Umberto Eco on translation

2003 November 17
Umberto Eco on translation

Sense for sense and not word for word, negotiation is the key to good translation.This is an edited extract from Mouse or Rat? Translation as Negotiation by Umberto Eco, published by Weidenfeld & Nicolson on November 13, 2003.

Irrespective of the fact that some philosophers or linguists claim there are no rules for deciding whether one translation is better than another, everyday activity in a publishing house tells us that it is easy to establish that a translation is wrong and deserves severe editing. Maybe it is only a question of common sense, but common sense must be respected.

Let us suppose that in a novel a character says, "You're just pulling my leg." To render such an idiom in Italian by "stai solo tirandomi la gamba" or "tu stai menandomi per la gamba" would be literally correct but misleading. In Italian, one should say "mi stai prendendo per il naso", thus substituting an English leg with an Italian nose.

If literally translated, the English expression, absolutely unusual in Italian, would make the reader suppose that the character (as well as the author) was inventing a provocative rhetorical figure - which is completely misleading, as in English the expression is simply an idiom. By choosing "nose" instead of "leg", a translator puts the Italian reader in the same situation as the original English one.

Thus only by being literally unfaithful can a translator succeed in being truly faithful to the source text. Which is (to redeem the triviality of my example) like echoing Saint Jerome, patron saint of translators, that in translating one should not translate "verbum e verbo sed sensum exprimere de sensu" (sense for sense, and not word for word) - even though the notion of the right sense of a text can imply some ambiguities.

In the course of my experiences as a translated author I have always been torn between the need to have a translation that respected my intentions, and the exciting discovery that my text could elicit unexpected interpretations and be in some way improved when it was re-embodied in another language.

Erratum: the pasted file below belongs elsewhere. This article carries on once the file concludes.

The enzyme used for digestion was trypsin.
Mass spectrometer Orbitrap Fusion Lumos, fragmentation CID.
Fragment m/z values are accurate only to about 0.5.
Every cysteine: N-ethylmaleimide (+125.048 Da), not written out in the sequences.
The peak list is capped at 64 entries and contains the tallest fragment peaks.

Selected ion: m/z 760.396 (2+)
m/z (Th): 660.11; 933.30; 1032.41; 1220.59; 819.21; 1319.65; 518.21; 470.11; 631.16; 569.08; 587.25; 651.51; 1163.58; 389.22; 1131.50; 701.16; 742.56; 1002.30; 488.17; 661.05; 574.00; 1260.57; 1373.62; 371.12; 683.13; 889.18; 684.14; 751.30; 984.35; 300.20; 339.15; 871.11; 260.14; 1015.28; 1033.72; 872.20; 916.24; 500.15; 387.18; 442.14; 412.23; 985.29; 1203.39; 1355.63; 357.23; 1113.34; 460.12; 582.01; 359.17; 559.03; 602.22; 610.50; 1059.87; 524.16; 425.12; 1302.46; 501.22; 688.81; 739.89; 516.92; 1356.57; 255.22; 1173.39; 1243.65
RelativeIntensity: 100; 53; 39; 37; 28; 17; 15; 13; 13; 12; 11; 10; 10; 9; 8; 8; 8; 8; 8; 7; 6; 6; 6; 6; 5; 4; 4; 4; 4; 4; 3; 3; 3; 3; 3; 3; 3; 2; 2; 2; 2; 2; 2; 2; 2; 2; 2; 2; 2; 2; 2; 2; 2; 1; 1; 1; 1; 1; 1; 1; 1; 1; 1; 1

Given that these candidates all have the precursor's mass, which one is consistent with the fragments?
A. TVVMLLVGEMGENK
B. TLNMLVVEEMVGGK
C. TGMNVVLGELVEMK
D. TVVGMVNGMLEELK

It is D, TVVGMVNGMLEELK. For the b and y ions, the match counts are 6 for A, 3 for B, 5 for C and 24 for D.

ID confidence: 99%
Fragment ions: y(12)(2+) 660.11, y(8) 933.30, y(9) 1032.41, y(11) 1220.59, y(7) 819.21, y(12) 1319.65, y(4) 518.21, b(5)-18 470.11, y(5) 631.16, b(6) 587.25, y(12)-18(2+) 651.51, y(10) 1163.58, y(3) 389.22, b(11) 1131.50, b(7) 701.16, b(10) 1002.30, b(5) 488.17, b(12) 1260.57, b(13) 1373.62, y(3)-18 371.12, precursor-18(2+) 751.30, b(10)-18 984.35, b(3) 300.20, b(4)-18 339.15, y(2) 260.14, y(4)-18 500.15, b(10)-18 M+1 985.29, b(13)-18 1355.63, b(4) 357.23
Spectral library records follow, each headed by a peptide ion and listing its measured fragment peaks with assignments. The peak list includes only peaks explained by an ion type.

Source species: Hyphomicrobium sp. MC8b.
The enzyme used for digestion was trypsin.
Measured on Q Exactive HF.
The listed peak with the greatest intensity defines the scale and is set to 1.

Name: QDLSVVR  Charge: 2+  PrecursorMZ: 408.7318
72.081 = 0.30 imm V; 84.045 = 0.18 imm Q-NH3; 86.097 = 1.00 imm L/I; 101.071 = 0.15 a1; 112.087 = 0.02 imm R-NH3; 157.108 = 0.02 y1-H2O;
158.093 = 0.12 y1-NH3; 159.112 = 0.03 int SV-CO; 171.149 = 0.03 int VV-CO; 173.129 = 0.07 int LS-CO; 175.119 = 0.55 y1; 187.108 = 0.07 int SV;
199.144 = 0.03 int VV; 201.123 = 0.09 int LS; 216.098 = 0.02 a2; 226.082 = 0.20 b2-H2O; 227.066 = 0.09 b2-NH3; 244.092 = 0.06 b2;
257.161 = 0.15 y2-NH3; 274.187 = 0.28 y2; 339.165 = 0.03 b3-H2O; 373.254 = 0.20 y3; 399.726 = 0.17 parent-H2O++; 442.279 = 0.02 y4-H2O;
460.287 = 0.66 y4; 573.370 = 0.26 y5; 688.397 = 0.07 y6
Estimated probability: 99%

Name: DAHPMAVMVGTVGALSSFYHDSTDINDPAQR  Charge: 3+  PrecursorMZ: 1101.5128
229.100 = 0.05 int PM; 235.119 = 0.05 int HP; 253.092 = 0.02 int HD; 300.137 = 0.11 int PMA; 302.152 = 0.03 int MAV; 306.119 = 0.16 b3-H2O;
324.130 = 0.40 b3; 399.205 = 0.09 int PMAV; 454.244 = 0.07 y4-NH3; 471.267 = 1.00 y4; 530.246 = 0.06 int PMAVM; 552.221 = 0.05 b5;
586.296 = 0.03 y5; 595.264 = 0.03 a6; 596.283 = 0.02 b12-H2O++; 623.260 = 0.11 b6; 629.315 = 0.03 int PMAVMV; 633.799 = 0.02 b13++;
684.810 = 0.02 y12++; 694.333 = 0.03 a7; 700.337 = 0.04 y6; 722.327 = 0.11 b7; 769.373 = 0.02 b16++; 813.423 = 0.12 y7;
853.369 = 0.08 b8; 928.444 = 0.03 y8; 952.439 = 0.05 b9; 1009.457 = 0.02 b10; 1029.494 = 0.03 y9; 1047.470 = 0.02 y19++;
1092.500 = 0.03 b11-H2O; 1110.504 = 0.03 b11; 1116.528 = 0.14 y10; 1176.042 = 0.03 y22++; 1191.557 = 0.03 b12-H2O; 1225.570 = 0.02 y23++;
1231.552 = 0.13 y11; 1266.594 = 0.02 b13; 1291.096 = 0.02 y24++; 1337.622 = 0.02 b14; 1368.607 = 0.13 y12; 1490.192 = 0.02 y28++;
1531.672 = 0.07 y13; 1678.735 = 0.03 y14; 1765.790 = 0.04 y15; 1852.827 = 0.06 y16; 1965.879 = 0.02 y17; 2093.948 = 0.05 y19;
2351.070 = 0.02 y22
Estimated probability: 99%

What I want to emphasise is that many concepts circulating in translation studies (such as adequacy, equivalence, faithfulness) can also be considered from the point of view of negotiation. Negotiation is a process by virtue of which, in order to get something, each party renounces something else, and at the end everybody feels satisfied since one cannot have everything.

For example, there is no exact way to translate the Latin word "Mus" into English. In Latin "Mus" covers the same semantic space covered by "mouse" and "rat" in English - as well as in French, where there is "souris" and "rat", in Spanish ("ratón" and "rata") or in German ("maus" and "ratte"). But in Italian, even though the difference between a "topo" or, more unusually a "sorcio", and "ratto" is recorded in dictionaries, in everyday language one can use "topo" even for a big rat - perhaps stretching it to "topone" or "topaccio" - but "ratto" is used only in technical texts. So what happens when we find the word "topo" in an Italian translation of a French text? Does it translate back as "rat" or "souris"?

Take the first chapter of Camus' La peste in the Italian translation by Beniamino dal Fabbro. It states that one morning, Doctor Rieux found, on the stairs of the building, "un sorcio morto". Now "sorcio" is like "topo", and like "mouse" in English, and if one knows that mouse in French is souris one can infer that the Italian translator chose "sorcio" instead of "topo" because he was phonically influenced by the French "souris". In spite of these obvious assumptions, one is tempted to reflect on the fact that Camus' novel is telling the story of a terrible epidemic, and the plague is not usually carried by mice but by rats.

Thus, not because of linguistic competence, but by virtue of general knowledge, one is encouraged to think that the translator made a mistake. As a matter of fact, if you check the French original, you will see that Camus does not mention a mouse but "un rat". This is an instance in which the Italian translator should have stressed the difference and mentioned, if not a "ratto", at least a "grosso topo" or a "topo di chiavica".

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